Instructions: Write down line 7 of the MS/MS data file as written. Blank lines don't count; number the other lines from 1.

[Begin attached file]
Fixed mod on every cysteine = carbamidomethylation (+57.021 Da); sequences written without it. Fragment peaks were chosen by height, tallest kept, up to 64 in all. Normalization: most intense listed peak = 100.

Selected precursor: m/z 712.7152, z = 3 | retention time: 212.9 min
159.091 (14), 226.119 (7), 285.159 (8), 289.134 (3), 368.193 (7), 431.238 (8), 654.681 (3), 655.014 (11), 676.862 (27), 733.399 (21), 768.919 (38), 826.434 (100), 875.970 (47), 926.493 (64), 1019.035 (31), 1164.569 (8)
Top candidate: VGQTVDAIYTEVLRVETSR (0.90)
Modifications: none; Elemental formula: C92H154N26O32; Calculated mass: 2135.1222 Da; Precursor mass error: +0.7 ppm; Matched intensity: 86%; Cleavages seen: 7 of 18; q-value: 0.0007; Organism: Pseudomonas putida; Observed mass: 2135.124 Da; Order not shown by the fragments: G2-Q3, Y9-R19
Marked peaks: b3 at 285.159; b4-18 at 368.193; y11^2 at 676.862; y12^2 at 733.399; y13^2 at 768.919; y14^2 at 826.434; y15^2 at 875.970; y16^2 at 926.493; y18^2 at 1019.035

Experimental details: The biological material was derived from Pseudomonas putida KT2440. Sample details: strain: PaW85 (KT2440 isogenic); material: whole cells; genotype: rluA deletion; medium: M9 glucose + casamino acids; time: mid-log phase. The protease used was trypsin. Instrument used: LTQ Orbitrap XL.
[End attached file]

Experimental details: The biological material was derived from Pseudomonas putida KT2440. Sample details: strain: PaW85 (KT2440 isogenic); material: whole cells; genotype: rluA deletion; medium: M9 glucose + casamino acids; time: mid-log phase. The protease used was trypsin. Instrument used: LTQ Orbitrap XL.